This is the first unusual aspect of snow. Snow forms high in the atmosphere in moisture-laden clouds under cold temperatures, below the freezing point of water. The water vapor in the atmosphere (a gas) turns directly into crystals (a solid) that we know as snowflakes. As a kindergartner put it, snow is “frozen clouds,” which is about right. By contrast, the ice we are most familiar with forms when liquid water solidifies.
A single snowflake starts from a small ice crystal that typically forms on its own or around a tiny particle of dust, pollen, or even a bacterium. Once seeded in this way, it grows as it falls, with more water vapor crystallizing around this central point. Snowflakes have six-fold symmetry because ice crystals form six-sided (hexagonal) structures, typically a prism or more complex shapes with branches.
Each snowflake is different because each encounters slightly different conditions (particularly temperature and humidity) as it falls to the ground. These different forms have been beautifully captured and photographed by Vermont native Wilson A. Bentley, whose story is retold in the children’s book, Snowflake Bentley.
So snow and conventional ice have similar molecular structures, but form differently and therefore take on different outward shapes. Other solids can be even more different than ice and snow. Solids of the same material can sometimes be different because of differences in their molecular structures. Carbon is a good example. Solid forms of carbon include diamond and graphite. Both are carbon solids, but have different colors, shapes, and properties.
Ice, you might be surprised to learn, has something like 15 different solid forms that differ in the way that the water molecules are arranged. They go by names like “ice-seven” and “ice-eight.” Kurt Vonnegut even wrote a story, Cat’s Cradle, about a fictitious form of ice called “ice-nine” (different from its real-world counterpart), which has the unusual property of being able to crystallize water that it contacts.
Conventional ice and snow are both “hexagonal ice,” but form differently so don’t look the same. These are the only natural forms of ice on Earth; the others are formed in the lab.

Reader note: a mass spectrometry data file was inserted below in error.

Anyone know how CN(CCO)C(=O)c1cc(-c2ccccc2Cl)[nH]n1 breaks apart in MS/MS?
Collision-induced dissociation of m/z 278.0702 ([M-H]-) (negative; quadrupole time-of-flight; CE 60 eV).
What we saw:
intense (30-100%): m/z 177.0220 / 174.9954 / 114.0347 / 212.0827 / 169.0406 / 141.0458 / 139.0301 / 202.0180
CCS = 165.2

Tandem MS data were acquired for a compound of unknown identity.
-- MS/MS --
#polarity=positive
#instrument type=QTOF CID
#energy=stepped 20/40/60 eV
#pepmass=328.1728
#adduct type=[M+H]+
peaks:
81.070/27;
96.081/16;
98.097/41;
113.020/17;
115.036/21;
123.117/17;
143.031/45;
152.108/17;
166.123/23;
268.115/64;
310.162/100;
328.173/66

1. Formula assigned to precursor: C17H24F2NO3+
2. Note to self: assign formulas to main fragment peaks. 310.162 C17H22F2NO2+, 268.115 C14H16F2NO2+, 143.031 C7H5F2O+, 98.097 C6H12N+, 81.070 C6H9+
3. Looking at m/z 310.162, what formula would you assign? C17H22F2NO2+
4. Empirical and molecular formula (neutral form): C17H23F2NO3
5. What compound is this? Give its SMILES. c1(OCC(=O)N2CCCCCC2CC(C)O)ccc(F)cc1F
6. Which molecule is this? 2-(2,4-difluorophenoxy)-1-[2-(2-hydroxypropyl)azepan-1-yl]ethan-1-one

The colors of ice and snow give hints of their structures. Ice is almost clear, whereas snow is white. Because the water molecules in ice are widely spaced, most of the light that hits it is transmitted through. If you look under a microscope at a single snowflake, each part is also clear. But, because there are so many different surfaces in a single snowflake, when light hits a snowflake or a snow bank, it is scattered in all directions, which we perceive as white.
Snow is not that complicated, and yet few of us can confidently describe what it is or how it is different from typical ice, in spite of years of science education. Schooling sometimes does little to help us understand the world around us.
I remember myself not knowing exactly where the liver is or what it does until I went to medical school in spite of years of high school and college biology classes. I now teach college biology, and note that most biology students don’t realize that a sponge is an animal, not a plant.
While not all learning needs to be practical, these everyday experiences can provide reference points and motivation for students. At the very least, education should help students understand, appreciate, and navigate the world around them, even when it’s snowing.
For more information about snowflakes, see this wonderful and informative primer.
© James Morris and Science Whys, 2015.